Bookmark   October 10, 2011 at 9:16AM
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terrene(5b MA)

There is some beautiful color starting around the nearby pond, but also a few trees with brown crunchy leaves. The huge horrible Norway maple in my back yard got hit hard with the brown crunchy leaves condition, and they're dropping constantly.

What is causing that? Do you think it could be tip die back from the Winter moths? Or do you think Irene could have brought salt spray all the way up here?

    Bookmark   October 10, 2011 at 11:46AM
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Thyme2dig NH Zone 5

I've read that at least in the NH area the trees have been hit with anthracnose from the wet spring. The trees are not looking well in my area and it may prove to be one of those "off" years for foliage.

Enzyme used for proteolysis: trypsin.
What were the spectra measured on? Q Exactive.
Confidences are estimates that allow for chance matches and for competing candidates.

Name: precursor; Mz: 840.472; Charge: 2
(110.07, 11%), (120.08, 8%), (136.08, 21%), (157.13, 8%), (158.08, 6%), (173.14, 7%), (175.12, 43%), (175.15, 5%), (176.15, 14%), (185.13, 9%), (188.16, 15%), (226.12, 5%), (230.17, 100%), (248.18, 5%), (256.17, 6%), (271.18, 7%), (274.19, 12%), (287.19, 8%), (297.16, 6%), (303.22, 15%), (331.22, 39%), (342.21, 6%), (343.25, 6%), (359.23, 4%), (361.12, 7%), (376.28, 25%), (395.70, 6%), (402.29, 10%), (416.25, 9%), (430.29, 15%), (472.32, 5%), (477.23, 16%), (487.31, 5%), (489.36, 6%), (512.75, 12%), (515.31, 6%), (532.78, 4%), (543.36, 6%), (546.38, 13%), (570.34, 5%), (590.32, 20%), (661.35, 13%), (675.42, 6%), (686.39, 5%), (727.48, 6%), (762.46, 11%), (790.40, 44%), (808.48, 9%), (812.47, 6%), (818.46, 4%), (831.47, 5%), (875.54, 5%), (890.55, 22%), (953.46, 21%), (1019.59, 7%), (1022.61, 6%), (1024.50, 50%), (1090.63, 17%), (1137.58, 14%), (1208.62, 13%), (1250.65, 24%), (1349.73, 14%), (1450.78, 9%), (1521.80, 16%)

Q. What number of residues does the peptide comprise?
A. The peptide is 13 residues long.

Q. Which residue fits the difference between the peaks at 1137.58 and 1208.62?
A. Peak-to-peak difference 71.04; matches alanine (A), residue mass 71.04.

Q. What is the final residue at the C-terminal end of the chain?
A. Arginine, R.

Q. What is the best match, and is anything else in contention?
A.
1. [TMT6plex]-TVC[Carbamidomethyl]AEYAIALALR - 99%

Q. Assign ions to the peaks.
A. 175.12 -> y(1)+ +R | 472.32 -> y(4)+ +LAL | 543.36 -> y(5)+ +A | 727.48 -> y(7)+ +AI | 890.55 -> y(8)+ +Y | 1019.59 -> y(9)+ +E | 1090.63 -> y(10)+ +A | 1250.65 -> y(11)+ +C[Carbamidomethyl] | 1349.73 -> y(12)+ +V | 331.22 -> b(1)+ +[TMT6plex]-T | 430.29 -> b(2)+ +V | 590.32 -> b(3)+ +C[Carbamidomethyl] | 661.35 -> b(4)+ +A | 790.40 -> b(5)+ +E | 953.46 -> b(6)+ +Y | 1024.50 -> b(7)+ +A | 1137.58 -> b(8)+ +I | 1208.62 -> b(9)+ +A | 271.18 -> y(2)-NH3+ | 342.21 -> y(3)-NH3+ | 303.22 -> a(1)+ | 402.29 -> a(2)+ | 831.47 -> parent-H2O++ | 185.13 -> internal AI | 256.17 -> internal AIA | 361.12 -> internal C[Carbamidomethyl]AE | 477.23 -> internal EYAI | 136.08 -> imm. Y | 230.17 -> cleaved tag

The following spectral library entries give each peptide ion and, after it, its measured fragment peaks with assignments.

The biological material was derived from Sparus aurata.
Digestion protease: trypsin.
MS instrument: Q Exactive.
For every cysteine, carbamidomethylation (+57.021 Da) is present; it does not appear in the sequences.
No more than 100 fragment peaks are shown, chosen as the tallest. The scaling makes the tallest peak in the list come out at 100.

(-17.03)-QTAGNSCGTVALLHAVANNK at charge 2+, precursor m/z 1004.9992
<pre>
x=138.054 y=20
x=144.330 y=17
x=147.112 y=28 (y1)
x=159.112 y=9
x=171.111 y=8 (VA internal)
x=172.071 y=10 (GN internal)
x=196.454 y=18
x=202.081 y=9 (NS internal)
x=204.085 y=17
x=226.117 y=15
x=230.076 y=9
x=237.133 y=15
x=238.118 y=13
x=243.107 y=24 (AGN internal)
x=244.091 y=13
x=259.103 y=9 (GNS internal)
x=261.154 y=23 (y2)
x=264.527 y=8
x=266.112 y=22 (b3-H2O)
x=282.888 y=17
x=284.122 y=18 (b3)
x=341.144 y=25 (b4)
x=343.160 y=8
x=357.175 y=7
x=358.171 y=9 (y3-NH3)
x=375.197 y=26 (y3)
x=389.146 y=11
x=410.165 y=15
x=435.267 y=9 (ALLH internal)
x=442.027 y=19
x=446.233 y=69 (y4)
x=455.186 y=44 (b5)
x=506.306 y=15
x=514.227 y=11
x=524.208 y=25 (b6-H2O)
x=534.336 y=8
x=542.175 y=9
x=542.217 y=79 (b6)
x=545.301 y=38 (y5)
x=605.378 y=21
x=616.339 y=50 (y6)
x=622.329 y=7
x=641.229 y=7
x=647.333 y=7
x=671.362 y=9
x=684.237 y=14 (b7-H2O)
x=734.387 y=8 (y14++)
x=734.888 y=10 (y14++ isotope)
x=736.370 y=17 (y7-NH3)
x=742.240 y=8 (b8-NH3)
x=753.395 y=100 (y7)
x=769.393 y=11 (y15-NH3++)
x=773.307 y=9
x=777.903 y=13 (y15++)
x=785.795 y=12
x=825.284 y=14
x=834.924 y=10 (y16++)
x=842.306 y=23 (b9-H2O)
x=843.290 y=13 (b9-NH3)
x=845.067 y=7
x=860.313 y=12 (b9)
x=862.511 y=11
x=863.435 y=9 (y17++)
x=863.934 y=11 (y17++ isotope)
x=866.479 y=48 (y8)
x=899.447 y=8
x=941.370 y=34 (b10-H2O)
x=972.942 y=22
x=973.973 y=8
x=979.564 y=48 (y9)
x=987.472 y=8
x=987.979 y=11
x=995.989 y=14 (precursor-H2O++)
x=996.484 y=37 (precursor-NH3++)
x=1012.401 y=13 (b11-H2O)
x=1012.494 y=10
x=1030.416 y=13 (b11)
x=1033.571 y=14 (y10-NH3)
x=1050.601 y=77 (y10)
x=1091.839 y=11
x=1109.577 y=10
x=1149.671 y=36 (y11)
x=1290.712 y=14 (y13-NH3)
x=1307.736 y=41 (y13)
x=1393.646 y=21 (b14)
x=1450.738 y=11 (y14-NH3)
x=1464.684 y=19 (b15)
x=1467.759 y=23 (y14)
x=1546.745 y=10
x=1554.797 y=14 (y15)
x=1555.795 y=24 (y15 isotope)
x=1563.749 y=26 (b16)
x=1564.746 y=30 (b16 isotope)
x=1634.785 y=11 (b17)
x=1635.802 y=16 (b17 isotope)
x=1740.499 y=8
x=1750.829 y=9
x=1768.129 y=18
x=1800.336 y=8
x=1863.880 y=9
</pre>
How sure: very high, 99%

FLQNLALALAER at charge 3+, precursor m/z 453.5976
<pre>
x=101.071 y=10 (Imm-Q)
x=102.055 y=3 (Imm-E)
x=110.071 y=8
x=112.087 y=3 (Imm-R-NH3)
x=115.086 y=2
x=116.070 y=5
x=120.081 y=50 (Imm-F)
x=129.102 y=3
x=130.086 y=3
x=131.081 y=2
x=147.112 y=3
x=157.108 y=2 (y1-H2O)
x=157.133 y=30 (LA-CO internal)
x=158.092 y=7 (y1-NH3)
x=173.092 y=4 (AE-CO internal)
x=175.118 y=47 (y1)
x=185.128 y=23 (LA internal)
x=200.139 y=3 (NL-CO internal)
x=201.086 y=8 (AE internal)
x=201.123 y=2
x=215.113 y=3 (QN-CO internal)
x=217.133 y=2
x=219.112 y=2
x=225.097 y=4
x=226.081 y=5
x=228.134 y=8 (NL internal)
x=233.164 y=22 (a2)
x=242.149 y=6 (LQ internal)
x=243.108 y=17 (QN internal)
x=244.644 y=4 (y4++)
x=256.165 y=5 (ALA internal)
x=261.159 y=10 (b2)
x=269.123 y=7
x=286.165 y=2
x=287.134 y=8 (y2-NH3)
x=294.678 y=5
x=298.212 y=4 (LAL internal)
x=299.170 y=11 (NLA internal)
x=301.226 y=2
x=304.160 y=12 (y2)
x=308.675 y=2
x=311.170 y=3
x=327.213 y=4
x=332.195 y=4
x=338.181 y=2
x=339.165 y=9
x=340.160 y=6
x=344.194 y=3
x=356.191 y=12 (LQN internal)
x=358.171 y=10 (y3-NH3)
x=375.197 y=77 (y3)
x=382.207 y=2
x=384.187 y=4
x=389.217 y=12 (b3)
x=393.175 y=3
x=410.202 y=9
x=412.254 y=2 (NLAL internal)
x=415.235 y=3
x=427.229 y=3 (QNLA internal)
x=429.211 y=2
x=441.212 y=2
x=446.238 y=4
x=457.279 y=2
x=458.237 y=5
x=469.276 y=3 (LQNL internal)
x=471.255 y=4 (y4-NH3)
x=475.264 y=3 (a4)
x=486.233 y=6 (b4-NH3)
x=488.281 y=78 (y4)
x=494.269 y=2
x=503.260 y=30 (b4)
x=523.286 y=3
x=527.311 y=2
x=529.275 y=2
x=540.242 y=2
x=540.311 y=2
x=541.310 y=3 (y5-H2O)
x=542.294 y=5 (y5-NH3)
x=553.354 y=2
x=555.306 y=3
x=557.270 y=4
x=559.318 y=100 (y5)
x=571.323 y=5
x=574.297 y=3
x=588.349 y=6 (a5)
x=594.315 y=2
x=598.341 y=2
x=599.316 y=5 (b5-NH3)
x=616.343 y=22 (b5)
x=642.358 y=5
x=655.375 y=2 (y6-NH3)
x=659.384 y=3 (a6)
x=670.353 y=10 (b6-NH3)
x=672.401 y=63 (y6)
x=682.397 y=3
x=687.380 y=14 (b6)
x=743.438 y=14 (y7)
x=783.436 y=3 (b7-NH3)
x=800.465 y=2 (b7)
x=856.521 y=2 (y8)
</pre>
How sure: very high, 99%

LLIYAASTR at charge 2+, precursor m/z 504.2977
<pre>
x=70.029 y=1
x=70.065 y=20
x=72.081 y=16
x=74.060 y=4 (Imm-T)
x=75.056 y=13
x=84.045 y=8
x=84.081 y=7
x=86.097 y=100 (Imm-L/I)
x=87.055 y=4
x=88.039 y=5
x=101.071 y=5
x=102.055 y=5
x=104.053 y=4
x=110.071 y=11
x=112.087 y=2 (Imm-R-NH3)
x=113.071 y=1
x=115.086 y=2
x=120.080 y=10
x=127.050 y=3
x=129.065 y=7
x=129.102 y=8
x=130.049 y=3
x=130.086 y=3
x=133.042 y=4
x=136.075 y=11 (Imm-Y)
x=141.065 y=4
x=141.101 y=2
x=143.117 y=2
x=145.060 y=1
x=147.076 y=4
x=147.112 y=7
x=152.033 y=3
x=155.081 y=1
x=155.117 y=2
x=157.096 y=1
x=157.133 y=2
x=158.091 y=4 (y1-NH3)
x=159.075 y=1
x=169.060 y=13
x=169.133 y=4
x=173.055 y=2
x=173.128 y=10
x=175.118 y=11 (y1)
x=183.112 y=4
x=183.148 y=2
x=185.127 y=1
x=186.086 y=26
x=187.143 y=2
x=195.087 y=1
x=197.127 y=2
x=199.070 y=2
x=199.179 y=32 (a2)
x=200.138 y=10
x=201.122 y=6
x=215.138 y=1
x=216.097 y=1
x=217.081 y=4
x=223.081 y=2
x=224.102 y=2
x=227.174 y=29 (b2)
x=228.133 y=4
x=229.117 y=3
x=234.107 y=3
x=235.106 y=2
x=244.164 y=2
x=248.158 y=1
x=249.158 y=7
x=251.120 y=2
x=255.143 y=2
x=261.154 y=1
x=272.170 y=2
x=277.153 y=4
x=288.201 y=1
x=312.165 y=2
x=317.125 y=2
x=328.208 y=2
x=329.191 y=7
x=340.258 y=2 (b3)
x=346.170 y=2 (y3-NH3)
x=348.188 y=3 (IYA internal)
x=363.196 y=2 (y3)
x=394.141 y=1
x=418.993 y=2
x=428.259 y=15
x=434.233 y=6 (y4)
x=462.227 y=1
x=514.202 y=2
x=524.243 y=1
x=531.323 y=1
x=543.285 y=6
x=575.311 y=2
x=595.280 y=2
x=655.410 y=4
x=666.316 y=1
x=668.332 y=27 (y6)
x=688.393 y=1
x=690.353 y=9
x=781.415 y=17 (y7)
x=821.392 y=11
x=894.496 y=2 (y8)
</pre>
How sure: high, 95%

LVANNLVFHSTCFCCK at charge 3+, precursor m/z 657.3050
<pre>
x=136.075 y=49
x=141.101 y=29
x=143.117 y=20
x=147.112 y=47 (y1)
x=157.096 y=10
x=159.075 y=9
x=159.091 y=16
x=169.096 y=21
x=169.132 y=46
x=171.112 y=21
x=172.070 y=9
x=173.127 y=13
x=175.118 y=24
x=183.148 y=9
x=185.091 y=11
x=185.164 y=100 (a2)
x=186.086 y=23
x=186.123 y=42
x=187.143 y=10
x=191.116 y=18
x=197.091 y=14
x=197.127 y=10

Bookmark   October 10, 2011 at 8:27PM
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javaandjazz(z6 CT)

geez...we are heading up towards Quechee and Woodstock, VT on friday and I guess we won't be seeing much!

    Bookmark   October 11, 2011 at 4:54AM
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franeli(z4 NH)

We're starting to see some beautiful fall color on the sugar and red maples.

    Bookmark   October 11, 2011 at 7:10AM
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squirejohn zone4 VT

You should see good color in the Woodstock area. I took the photo this AM in central VT and the colors are quite a bit more vivid than shown in the photo.

    Bookmark   October 11, 2011 at 9:30AM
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Wow! What a view! How do you get any work done? I'd be sitting in front of that window all day long, just gazing. Thanks for posting the photo.

    Bookmark   October 11, 2011 at 10:12AM